The forging of aesthetic values through direct and meaningful experiences is key to engaging children with a natural and cultural context. Art and play can bring about positive experiences, thereby developing an appreciation of the cultural and natural commons, as well as an optimistic attitude towards life. Aesthetics as a meta-structure helps to develop connections with distant objects, activating the learning process through intuition and creativity [45] and fostering innovation [6]. Therefore, developing aesthetic values has the impact on the cognitive development necessary to forge a sense of belonging with the local environment.

5.2. Suitable Pedagogical Approaches for ESD

Considering these three cornerstones for ESD for ECE, it is important to give some examples and practical approaches for implementation. The three pedagogical approaches presented in this section can integrate the three cornerstones presented and can be very useful for teachers and teacher trainers to make explicit the goals behind an ESD activity.

5.2.1. Art-Based Inquiry Experiences

Art is a booster of creativity and complex thinking, as well as the aesthetic evaluation of our environment. Through art, a sense of place and belonging can be developed by promoting an affective engagement with our surroundings. Art can incorporate meaning with scientific inquiry, environmental action and community place making.
As Eernstman and Wals [6] emphasize, art allows locative meaning within the context of sustainable development (SD). Against an over-intellectualized approach in the quest for a fixed and universal definition of the term, the authors stress that:
ESD essentially starts with and revolves around re-embedding SD in life and the act of living. Instead of depending on scientific and abstracted descriptions of what SD should mean to people, learning for SD lies in processes that incite communities to yield their own context and time specific interpretations of sustainable development.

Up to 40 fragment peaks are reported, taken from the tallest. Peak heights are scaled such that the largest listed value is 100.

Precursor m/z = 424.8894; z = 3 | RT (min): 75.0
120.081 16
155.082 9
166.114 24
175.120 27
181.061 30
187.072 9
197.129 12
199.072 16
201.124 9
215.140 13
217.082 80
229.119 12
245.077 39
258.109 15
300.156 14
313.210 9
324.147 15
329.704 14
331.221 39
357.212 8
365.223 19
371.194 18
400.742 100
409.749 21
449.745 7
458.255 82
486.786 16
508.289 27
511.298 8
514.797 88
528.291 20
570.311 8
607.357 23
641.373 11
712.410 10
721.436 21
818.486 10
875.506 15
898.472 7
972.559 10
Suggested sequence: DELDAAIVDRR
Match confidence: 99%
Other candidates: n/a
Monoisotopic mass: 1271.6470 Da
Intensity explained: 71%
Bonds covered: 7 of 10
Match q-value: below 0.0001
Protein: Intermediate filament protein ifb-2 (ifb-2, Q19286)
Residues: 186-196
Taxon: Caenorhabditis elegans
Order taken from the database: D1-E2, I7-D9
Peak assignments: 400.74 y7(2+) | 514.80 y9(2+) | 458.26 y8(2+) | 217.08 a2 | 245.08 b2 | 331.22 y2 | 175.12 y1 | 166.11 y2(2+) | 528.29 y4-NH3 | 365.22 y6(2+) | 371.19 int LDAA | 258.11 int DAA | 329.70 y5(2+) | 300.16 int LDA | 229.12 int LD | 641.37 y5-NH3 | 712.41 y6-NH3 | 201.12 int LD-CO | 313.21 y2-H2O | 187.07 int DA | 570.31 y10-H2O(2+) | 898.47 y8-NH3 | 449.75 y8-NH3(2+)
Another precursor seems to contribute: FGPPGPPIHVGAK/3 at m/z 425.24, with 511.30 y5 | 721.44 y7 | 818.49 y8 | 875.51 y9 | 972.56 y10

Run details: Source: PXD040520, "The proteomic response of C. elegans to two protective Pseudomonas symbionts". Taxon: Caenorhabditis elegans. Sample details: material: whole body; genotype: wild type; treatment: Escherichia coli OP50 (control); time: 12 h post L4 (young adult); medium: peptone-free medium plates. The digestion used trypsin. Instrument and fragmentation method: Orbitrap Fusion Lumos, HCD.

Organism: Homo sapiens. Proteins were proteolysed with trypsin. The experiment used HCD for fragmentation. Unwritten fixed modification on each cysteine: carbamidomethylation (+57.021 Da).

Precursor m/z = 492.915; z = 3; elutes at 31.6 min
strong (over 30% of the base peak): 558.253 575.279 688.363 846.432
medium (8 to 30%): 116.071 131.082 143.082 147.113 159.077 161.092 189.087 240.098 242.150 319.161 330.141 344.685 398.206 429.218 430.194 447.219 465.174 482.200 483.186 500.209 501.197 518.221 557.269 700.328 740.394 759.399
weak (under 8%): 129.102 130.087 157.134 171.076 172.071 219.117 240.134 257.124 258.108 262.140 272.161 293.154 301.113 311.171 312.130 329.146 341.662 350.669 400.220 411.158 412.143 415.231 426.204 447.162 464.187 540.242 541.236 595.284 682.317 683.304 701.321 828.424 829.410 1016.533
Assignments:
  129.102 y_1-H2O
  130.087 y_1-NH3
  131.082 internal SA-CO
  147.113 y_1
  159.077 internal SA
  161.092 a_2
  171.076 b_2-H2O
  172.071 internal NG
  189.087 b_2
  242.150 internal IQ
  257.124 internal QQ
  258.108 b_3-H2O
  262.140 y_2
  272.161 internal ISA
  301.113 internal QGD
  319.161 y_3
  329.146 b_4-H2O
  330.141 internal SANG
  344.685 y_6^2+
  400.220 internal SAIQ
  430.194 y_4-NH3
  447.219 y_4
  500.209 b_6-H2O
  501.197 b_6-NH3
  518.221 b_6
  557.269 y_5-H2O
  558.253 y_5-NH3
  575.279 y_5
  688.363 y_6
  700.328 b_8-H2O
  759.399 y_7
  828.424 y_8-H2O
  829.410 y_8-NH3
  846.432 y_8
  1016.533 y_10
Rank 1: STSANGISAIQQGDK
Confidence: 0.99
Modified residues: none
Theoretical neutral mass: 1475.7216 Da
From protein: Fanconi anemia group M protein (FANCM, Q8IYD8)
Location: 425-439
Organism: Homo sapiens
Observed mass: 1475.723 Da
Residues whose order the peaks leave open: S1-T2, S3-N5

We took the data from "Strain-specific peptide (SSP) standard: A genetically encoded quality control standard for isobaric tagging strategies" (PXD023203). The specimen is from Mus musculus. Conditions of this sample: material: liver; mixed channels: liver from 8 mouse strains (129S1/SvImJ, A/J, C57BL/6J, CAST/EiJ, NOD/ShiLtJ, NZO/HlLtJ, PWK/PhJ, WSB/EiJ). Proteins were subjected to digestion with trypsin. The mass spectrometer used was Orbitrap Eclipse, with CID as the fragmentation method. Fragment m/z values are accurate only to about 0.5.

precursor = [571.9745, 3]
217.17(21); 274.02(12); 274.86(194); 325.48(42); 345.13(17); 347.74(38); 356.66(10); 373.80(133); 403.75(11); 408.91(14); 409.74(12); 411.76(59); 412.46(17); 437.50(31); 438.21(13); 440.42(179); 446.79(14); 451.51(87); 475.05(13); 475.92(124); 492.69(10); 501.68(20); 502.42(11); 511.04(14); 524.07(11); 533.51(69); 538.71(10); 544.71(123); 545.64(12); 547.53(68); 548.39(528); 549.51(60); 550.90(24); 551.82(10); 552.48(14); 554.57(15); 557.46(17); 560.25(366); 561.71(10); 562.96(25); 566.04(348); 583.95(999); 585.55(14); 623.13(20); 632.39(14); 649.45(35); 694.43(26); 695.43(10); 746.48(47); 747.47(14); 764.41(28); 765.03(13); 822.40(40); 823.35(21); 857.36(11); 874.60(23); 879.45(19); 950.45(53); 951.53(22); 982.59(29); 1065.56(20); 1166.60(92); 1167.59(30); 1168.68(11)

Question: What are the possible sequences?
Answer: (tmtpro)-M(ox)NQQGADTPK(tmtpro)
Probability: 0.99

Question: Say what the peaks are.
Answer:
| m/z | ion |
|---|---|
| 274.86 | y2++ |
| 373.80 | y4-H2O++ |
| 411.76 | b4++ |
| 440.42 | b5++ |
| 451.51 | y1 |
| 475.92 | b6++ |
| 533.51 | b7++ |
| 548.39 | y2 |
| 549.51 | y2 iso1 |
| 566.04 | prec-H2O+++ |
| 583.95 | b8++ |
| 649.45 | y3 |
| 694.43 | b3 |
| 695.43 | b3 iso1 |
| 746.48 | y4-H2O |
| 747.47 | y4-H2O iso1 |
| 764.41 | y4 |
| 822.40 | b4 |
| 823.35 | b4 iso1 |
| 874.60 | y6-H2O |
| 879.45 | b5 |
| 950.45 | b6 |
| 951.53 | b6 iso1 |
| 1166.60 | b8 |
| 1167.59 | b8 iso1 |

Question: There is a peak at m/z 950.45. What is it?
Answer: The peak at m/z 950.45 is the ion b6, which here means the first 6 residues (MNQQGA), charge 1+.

[6] (p. 1657–1658)
Therefore, art is a way to ground SD in places, allowing people to make sense of it according to their own lived experiences. Reflecting its potential for transcultural understandings of ESD, art has also been used as a tool for communication and sharing views about the environment between children of different cultural backgrounds [46]. Even though art-based approaches are relatively rare in the literature (incorporated in only 14% of the articles reviewed), it is an innovative and meaningful way to tackle ESD for ECE. In addition, research results on how to foster meaningful experiences to incorporate abstract concepts by means of creative activities are very powerful. Hence, we decided to incorporate art as part of a pedagogical approach for its potential both in practice and research on ESD.
Art-based approaches are considered an important feature of ESD applications specifically for ECE. Illeris [47], for instance, advocates AESD (art + ESD) to foster environmental care by helping to break cultural assumptions that hinder action, being “a driver of critical and reflective thinking” [47] (p. 91). Therefore, it can contribute to the understanding of harsh and complex sustainability issues among young children.
On the other hand, Ward [48] uses creative art-based pedagogies to support children’s engagement with their environments. Through relevant creative experiences, sustainability content is incorporated and expressed in meaningful ways. Through painting, acting, playing music and writing, children learn about local flora and fauna, and weather phenomena.